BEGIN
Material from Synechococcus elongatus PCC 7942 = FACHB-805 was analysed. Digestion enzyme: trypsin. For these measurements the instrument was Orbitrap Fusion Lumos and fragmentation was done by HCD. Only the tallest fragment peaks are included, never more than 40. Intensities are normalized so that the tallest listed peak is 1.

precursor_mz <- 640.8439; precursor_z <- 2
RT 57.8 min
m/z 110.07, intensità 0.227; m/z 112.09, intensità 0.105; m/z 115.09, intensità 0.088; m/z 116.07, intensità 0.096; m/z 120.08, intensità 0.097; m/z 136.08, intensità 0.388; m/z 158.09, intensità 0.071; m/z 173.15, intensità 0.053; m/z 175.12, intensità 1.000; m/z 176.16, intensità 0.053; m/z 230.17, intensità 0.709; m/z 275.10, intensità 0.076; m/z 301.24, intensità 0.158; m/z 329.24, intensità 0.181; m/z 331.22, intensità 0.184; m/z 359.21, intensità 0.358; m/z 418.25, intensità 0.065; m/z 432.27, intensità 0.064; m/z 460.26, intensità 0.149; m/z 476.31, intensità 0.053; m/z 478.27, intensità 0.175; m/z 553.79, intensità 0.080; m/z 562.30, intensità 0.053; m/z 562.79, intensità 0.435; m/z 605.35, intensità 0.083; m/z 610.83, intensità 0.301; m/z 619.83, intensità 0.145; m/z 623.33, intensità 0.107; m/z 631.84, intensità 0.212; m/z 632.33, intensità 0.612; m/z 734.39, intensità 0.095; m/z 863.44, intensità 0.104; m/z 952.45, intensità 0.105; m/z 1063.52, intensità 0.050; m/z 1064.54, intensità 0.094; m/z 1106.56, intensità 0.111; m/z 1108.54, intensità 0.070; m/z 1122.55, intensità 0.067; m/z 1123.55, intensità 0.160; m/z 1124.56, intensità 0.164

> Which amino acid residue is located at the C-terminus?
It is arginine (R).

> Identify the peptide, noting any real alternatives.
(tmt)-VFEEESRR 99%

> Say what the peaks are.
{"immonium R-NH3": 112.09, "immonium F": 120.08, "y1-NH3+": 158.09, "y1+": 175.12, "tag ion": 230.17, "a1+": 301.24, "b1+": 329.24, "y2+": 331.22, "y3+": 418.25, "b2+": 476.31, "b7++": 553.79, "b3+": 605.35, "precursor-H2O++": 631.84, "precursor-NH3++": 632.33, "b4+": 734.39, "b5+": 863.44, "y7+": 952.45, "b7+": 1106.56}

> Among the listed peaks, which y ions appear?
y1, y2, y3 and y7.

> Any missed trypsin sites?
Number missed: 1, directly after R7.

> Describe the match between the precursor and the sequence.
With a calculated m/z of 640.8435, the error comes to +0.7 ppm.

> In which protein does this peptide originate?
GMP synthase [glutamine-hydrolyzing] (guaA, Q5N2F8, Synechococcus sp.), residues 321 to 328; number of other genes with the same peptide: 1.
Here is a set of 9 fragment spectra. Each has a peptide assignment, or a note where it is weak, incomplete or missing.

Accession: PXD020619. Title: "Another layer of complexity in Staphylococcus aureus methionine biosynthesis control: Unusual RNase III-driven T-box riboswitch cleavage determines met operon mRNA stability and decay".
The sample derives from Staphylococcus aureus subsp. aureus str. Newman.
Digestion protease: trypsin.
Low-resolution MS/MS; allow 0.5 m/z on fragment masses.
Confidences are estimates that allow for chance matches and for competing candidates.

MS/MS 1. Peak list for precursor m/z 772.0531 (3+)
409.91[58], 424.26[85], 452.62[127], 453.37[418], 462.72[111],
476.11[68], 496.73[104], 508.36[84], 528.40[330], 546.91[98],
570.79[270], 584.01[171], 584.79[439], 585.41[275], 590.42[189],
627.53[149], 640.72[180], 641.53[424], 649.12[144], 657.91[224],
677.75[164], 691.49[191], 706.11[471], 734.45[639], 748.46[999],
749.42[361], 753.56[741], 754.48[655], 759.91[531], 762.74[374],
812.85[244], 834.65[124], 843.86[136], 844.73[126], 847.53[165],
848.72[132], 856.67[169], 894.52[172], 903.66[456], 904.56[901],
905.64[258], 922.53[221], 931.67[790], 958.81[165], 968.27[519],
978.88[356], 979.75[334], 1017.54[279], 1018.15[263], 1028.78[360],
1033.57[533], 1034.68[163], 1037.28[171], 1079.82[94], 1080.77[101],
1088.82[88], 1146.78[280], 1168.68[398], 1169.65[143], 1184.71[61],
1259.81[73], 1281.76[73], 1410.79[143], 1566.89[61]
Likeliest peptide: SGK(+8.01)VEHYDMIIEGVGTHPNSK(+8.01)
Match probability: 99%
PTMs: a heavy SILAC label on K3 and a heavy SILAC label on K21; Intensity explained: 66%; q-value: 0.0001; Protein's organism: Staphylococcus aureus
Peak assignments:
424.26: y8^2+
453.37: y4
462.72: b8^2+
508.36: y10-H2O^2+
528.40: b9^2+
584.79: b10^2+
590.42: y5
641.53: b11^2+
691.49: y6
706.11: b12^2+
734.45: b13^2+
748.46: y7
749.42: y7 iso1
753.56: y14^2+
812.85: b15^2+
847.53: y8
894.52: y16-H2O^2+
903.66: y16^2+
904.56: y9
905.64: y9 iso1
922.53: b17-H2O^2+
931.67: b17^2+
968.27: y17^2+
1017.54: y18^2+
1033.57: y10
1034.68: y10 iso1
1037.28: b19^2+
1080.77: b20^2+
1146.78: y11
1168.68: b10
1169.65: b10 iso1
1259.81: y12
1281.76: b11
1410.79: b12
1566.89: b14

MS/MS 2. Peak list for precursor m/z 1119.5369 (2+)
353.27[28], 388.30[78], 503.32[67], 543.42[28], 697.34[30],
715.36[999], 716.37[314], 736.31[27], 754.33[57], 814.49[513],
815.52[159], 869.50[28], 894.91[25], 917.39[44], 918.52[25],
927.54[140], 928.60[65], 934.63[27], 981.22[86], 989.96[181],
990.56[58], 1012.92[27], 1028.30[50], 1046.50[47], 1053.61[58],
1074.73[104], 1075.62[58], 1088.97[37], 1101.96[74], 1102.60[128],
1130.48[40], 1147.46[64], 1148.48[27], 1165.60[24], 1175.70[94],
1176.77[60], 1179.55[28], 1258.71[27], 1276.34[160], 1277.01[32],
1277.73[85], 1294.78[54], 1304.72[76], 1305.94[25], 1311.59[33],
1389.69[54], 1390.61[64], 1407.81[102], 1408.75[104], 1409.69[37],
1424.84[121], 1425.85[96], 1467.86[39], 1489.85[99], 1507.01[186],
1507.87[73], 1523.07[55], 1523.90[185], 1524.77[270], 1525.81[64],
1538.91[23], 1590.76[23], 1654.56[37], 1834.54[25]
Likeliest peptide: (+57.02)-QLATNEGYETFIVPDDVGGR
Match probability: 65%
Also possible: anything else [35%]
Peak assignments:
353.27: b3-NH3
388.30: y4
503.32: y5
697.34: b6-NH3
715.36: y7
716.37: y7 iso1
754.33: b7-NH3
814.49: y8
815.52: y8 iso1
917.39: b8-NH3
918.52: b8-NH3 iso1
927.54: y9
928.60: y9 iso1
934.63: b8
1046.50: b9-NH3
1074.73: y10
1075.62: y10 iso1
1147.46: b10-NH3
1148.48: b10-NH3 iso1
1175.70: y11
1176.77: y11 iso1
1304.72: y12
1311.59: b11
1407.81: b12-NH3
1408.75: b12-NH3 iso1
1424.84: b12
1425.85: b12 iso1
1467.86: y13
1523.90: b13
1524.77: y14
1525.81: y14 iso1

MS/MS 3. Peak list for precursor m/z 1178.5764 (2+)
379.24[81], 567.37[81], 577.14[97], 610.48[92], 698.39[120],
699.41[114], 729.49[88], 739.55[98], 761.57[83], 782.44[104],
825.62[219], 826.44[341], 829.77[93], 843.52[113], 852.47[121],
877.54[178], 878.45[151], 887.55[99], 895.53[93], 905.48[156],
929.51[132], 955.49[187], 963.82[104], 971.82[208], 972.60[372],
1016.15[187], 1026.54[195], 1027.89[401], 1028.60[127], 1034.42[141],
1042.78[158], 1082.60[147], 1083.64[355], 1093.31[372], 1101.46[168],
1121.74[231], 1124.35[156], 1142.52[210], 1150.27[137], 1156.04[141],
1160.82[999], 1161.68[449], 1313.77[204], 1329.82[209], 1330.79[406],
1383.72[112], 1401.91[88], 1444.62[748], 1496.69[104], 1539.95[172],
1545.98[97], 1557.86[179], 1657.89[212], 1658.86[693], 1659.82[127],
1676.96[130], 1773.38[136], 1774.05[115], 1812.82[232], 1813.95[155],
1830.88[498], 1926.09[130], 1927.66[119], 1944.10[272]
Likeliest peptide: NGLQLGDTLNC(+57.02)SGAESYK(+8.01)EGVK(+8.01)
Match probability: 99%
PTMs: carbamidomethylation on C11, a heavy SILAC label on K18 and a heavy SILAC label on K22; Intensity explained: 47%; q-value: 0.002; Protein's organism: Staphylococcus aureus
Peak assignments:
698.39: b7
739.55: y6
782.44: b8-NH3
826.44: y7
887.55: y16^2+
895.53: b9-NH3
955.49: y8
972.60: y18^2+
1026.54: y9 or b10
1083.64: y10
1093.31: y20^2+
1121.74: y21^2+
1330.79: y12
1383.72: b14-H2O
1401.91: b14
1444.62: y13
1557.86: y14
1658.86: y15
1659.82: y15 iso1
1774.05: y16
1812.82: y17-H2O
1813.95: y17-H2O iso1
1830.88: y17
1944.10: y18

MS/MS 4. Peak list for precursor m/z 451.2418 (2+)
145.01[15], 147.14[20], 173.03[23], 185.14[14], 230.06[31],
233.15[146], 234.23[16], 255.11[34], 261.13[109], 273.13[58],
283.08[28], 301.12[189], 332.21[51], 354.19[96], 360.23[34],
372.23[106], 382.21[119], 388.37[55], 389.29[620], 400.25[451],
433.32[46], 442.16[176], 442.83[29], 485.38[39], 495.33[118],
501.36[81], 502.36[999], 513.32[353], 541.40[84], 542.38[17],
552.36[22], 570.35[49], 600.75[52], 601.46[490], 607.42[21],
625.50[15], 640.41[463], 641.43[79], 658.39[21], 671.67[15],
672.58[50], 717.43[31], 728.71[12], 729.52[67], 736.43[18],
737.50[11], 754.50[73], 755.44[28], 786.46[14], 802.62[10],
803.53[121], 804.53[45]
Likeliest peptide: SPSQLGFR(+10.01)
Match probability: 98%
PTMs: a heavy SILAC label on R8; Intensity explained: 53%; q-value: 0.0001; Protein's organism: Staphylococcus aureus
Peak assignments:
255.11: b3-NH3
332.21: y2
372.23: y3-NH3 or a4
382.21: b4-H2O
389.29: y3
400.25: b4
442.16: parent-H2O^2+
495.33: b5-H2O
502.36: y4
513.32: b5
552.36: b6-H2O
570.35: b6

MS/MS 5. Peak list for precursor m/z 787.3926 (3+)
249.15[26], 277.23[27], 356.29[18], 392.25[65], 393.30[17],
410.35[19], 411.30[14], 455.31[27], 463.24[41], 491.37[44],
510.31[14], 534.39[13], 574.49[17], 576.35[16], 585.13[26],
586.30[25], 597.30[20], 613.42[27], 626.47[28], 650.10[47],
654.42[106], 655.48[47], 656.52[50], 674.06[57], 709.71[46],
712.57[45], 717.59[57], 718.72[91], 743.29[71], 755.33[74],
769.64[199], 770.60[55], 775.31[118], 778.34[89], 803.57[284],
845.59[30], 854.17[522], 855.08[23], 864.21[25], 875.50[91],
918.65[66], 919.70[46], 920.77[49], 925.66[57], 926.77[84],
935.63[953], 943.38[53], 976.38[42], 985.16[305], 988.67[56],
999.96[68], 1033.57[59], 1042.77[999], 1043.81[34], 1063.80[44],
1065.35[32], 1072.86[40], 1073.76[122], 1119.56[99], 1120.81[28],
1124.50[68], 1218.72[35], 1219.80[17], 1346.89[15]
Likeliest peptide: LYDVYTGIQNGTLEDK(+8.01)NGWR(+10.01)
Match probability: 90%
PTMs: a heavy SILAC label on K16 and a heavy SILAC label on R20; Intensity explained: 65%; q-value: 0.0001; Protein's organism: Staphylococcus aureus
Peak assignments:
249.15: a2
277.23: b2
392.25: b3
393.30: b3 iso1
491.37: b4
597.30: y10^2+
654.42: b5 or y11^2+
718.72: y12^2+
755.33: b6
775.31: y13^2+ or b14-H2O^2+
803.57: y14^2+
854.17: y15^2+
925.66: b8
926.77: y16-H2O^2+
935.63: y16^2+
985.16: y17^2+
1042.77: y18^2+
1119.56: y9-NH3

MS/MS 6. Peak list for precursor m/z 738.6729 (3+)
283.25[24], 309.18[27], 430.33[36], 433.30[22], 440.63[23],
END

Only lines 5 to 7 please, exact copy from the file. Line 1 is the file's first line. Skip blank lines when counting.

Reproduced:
> Which amino acid residue is located at the C-terminus?
It is arginine (R).

> Identify the peptide, noting any real alternatives.